Every so often you’ll see deals on whole salmon at your local supermarket. If they seem in decent enough condition, they’re well worth the money. You can feed yourself and your family for the best part of a week from 1 salmon. You’ll need to fillet the salmon yourself but it’s a handy thing to be able to do. Ask the person at the fish counter to de-scale the fish though – it’s not really that much fun to do and you’ll be finding fish scales around your kitchen for days after doing it yourself.
Beetroot-Cured Salmon is a variation on the theme of Gravadlax (or Gravlax, or Gravad Lax). It uses rum and beetroot so has a few more interesting flavours going on compared to the traditional recipe.
I serve the salmon with Chrain, a Jewish relish. Make it a few times and you’ll get to know how you like yours. You can make it chunky or more sauce-like. I opted for a smoother finish in this instance.
Then – the salad. You need something that will stand up to the strong flavours of the salmon and the chain. Watercress is ok – a little peppery so that works as a base but what you really need is lovage. If you can get hold of the younger leaves they work perfectly with the salmon. Lovage has a celery-type flavour but is much stronger in taste and has an almost anaesthetic kick to it. On its own it’s almost a little too strong but paired with sweet-cured salmon, the combination is stunning.
For the Beetroot-Cured Salmon
- 1 large side of salmon
- 4 or 5 peeled beetroot – grated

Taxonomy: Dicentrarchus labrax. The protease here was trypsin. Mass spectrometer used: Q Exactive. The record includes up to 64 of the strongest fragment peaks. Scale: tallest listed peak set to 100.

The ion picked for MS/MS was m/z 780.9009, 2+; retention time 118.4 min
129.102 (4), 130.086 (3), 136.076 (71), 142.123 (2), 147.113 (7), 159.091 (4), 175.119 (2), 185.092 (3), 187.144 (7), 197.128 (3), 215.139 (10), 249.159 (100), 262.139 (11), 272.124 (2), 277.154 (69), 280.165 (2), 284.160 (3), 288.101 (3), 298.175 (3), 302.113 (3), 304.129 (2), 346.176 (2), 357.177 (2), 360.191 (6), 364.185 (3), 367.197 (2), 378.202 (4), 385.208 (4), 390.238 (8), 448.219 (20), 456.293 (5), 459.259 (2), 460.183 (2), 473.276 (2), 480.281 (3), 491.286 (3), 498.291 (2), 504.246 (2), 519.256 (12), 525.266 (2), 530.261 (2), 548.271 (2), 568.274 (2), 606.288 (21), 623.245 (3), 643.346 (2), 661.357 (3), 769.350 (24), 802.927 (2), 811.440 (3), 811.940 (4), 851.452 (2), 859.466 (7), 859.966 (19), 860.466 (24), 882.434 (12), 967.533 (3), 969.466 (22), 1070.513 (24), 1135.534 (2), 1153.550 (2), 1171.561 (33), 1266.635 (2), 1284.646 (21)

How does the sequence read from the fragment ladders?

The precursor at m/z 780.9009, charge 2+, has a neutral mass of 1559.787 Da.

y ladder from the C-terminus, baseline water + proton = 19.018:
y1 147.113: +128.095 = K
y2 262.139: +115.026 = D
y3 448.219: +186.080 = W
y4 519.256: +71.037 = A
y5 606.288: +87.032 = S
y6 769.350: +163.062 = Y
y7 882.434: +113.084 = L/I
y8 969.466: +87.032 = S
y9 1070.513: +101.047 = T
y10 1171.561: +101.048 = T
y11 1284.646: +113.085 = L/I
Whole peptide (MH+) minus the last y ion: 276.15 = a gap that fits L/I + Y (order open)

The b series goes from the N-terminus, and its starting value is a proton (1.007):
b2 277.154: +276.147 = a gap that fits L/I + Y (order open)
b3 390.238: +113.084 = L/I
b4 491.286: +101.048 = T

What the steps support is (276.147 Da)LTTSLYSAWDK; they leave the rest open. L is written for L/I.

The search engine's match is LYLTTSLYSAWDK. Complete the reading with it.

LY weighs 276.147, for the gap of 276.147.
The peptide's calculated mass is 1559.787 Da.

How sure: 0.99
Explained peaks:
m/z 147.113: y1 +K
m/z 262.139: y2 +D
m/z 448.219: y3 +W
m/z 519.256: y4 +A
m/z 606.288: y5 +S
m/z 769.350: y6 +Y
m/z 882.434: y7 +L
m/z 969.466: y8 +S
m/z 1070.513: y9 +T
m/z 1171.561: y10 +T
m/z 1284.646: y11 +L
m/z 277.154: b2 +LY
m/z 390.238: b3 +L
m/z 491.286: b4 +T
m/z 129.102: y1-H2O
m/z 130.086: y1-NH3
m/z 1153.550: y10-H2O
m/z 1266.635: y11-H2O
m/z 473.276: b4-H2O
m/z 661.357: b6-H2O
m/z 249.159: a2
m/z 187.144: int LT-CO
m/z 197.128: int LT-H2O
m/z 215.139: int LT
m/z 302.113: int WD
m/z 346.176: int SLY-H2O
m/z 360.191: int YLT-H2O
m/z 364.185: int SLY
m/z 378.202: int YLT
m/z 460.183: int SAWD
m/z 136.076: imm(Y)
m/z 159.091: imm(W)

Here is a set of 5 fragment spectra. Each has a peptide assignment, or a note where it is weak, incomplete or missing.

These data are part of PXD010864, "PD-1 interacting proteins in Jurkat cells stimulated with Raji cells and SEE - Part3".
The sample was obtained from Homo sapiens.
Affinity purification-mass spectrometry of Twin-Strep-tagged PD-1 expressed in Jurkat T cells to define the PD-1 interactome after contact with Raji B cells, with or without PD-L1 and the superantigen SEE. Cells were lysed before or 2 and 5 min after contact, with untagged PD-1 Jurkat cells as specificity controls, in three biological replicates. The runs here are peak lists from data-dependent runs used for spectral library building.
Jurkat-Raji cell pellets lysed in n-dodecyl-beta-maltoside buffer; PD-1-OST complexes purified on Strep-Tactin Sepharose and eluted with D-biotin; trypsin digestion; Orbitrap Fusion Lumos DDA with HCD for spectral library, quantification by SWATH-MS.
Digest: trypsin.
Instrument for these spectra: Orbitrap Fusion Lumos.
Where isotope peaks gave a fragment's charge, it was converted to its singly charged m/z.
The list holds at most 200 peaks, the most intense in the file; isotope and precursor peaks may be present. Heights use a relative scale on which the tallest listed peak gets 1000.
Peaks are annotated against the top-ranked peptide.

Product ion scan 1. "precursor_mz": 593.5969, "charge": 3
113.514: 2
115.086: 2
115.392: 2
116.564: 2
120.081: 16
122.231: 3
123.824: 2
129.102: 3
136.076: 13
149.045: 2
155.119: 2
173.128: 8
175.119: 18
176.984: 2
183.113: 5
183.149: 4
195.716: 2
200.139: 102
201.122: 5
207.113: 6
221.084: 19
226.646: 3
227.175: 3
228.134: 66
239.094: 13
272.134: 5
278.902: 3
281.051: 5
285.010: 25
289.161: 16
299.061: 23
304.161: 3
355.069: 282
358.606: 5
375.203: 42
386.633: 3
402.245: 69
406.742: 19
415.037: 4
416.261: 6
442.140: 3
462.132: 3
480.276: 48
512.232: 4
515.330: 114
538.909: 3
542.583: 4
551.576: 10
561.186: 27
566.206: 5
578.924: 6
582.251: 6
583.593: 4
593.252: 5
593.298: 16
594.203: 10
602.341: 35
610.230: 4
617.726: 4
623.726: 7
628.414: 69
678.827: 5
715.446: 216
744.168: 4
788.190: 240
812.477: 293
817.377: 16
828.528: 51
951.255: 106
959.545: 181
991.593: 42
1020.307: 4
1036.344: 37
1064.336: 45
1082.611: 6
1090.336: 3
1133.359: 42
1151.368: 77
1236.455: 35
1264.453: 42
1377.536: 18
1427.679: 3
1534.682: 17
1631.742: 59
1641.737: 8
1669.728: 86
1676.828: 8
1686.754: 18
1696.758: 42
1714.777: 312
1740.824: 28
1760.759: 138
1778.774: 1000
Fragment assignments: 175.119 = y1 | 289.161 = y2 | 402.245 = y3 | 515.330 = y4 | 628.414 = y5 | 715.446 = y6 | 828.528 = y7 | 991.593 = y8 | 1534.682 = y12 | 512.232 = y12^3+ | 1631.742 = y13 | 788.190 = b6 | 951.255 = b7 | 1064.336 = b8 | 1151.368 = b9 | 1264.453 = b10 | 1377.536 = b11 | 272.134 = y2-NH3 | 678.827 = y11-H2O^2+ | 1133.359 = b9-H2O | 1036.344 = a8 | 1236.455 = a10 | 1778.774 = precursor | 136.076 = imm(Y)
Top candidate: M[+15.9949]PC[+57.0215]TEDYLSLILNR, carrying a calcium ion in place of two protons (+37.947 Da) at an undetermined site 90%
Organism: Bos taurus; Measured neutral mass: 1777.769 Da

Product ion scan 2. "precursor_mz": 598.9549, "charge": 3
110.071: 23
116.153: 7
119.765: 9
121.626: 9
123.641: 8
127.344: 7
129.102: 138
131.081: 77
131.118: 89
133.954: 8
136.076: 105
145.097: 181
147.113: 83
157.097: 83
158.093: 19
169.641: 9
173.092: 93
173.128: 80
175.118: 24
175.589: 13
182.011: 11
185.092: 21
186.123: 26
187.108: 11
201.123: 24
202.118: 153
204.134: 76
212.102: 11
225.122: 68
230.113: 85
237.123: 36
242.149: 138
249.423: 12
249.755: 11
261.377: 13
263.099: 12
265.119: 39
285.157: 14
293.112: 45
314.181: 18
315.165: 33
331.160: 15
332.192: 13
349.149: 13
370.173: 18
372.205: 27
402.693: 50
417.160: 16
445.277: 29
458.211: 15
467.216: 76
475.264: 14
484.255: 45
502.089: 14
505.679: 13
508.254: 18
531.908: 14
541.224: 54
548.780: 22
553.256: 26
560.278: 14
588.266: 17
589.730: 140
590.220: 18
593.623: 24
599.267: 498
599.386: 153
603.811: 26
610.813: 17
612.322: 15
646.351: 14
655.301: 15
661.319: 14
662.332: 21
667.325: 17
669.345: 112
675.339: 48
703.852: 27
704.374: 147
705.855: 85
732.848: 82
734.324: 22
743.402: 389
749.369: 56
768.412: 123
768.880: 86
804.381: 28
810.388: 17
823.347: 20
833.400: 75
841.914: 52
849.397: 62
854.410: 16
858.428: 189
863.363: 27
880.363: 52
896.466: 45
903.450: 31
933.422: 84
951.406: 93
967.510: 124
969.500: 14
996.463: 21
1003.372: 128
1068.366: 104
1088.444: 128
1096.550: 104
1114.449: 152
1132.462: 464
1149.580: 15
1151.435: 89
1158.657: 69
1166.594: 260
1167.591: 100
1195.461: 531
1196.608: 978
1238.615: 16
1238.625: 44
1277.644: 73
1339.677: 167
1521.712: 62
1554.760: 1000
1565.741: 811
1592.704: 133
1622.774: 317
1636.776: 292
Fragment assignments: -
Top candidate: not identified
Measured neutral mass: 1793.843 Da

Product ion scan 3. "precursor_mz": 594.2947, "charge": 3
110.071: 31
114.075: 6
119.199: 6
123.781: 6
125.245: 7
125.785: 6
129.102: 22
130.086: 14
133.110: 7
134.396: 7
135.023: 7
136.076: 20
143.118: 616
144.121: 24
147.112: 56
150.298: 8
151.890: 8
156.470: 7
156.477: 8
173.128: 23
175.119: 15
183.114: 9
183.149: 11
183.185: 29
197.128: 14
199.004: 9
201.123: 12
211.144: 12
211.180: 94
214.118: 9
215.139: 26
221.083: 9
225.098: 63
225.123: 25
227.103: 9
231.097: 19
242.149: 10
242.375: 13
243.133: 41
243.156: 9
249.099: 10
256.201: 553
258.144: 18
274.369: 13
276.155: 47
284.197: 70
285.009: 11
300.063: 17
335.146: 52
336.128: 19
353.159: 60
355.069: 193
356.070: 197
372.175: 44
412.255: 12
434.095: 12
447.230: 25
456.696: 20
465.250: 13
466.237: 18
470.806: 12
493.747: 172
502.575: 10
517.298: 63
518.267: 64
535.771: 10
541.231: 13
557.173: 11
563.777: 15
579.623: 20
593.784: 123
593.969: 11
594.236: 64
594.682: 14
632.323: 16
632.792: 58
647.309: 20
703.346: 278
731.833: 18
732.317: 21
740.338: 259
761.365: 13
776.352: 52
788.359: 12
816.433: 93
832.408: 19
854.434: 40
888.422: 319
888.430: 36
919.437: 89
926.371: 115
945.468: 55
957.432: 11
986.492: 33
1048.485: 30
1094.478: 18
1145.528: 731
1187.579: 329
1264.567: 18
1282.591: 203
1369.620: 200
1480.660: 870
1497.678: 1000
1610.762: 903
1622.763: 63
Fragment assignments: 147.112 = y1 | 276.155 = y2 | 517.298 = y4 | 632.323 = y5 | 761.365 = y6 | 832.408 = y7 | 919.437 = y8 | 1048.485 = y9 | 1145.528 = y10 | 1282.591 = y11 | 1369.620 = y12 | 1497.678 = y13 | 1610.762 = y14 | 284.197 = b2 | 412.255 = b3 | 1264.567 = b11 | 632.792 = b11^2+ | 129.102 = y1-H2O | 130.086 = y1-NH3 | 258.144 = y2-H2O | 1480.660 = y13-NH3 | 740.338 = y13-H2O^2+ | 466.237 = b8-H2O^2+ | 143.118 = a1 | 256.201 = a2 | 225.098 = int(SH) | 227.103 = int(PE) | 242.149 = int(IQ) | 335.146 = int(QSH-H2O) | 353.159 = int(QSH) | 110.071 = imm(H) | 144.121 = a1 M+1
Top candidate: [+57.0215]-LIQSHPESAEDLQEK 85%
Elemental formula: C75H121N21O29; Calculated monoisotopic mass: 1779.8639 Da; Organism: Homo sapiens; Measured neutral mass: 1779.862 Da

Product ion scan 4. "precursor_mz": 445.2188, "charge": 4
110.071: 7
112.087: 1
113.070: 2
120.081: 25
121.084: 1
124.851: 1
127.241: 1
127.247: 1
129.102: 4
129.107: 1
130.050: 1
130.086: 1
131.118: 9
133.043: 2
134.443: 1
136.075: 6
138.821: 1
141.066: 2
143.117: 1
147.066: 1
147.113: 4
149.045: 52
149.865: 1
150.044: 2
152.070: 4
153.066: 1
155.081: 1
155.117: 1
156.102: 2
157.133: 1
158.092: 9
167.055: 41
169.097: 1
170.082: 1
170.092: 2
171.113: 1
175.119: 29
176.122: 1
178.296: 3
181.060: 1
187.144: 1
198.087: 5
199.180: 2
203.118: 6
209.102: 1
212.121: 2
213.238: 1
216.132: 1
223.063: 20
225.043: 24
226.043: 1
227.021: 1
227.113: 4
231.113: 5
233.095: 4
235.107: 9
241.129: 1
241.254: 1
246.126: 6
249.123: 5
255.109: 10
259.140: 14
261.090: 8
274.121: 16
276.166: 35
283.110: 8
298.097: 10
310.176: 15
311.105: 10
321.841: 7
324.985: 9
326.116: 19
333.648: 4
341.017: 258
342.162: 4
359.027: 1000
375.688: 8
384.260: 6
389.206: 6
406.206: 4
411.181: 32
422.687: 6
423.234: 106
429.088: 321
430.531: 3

- 100ml dark rum
- 250g sea salt
- 250g demerara Sugar
- 30g juniper berries – smashed up with a pestle & mortar
- 1 tablespoon of lemon zest
- A good handful of chopped dill.
Mix all the ingredients (other than the salmon) in a bowl. Lay the salmon skin-side down and pour the mixture over the top. Wrap the salmon in cling-film and place in a large container (something like a large lasagne dish would do it).
Leave in the fridge for 4 or 5 days. Each day pour away the liquid that will have been released from the fish and leaked out into the container.
Remove the cling-film from the fish and brush off the curing mixture with a paper towel.
Slice the fish reasonably thin and give it a taste. It’s an exciting moment. You’re looking for the colour of the beetroot to penetrate only half way into the flesh giving you that brilliant colour-gradient from beetroot to salmon.
Make the Chrain
- 3 or 4 beetroots – boiled until tender
- 1 thumb-sized piece of horseradish
- 1 decent glug of olive oil
- A twist of cider vinegar to taste
- A pinch of salt and a pinch of sugar to suit your liking.
Place all ingredients in a bowl and mix with a handheld processor.
- Borage flowers.
No need for a dressing – there’s enough flavour in the leaves.